What are the criteria for an outstanding short film? Or, more precisely, what are the criteria for an outstanding student-produced short film? The specificity makes a huge difference, actually. That’s exactly what the Columbia University Film Festival seeks to answer with screenings, voting and discussions. The festival is the result of Columbia University’s MFA students’ years of study in the prestigious school’s film program. As one would expect, being part of the Columbia University system gives the students access to massive film archives, unparalleled research collections and mentorship from industry leaders. Alumni have gone on to produce box office hits (Frozen) and Netflix favorites (Making a Murderer), and are regular film award nominees and winners.
In the broader sense, entertainment or enlightenment or both (granted, these aren’t mutually exclusive concepts, but pulling off both is a rare trick indeed!) are the laudable goals of every respectable filmmaker — student and master alike — but a bit deeper dive is called for in the case of the final projects screened during the festival. One might argue that films showcasing specific talent — such as the exquisite cinematography of DOP, Matías Illanis, found in a viewing of And the Whole Sky Fit in the Dead Cow’s Eye or the clever dialogue of Willy Berliner and fantastic acting of Dave Hanson and Jim Santangeli (doppelganger of some deranged Kevin Smith that he is) in I’m in Here — are more than adequate. These films suggest that one needn’t demonstrate a fully-realized idea, but simply a fairly coherent narrative, particularly given the time restriction of 15 minutes. On the other hand, a film like Head Above Water completely obliterates that concept — brilliantly crafting a film in which the sum is greater than its parts, though in truth, the parts are pretty damned good, too — and proves beyond the shadow of a doubt that restrictions are simply the catalyst for true ingenuity.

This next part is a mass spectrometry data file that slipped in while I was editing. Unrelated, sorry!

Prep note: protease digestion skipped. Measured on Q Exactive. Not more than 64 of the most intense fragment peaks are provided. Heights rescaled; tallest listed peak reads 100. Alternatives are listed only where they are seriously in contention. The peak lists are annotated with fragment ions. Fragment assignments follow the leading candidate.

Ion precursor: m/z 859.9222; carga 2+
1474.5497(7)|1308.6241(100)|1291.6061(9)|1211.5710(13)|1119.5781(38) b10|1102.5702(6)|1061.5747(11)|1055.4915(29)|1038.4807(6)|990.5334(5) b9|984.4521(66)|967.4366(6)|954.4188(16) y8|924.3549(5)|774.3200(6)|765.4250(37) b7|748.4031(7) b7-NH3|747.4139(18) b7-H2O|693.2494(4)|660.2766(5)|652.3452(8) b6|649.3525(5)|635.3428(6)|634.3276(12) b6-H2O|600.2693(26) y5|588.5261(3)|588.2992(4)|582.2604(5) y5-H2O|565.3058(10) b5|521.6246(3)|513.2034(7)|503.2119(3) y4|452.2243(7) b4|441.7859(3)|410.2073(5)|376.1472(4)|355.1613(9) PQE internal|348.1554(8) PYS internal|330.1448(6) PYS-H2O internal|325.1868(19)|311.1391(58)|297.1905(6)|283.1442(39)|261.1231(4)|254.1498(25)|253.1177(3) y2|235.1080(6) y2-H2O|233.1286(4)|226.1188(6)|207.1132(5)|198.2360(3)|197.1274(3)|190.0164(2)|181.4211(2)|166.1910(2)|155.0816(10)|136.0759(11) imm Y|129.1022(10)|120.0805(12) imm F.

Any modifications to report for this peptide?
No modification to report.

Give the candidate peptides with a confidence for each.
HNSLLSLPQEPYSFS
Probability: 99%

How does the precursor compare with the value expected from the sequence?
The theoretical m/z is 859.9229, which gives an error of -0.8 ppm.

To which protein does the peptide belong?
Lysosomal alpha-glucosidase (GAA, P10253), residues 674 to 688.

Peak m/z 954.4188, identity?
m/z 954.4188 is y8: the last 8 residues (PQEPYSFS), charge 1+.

Often, short films can be a rather mixed bag — one moment brilliance, the next utter folly — but nearly all films screened in our group were of a higher caliber than recent feature length films we’ve seen in theaters. Keep an eye out for the festival schedule when it runs next year, and while you wait, check out all of the fascinating programming offered on a regular basis by the festival’s host, Film Society at Lincoln Center, here.
Pair it with:
Treats from Levain Bakery
We’ve made no secret of our love for chocolate chip cookies. And those offered at the Upper West Side neighborhood institution, Levain Bakery, have been on our radar for quite some time, but we’ve somehow managed to keep bumping it off the list. Maybe it was the storied queues stretching around the block or the fact that this style of cookie — a six-ounce behemoth that is crisp on the outside and softly semi-undercooked at its very deep center — is generally not to our taste. Or maybe it’s our undying loyalty to the Jacques Torres chocolate chip cookie (we waxed poetic about it in our food pairing here), which, when devoured warm on a cold, winter day, is the definition of perfection. And yet, truth be told, after taste-testing the double chocolate chip and the oatmeal raisin cookies, Levain did indeed win us over. We will be back, waiting patiently in line like all the other fans, sometime soon.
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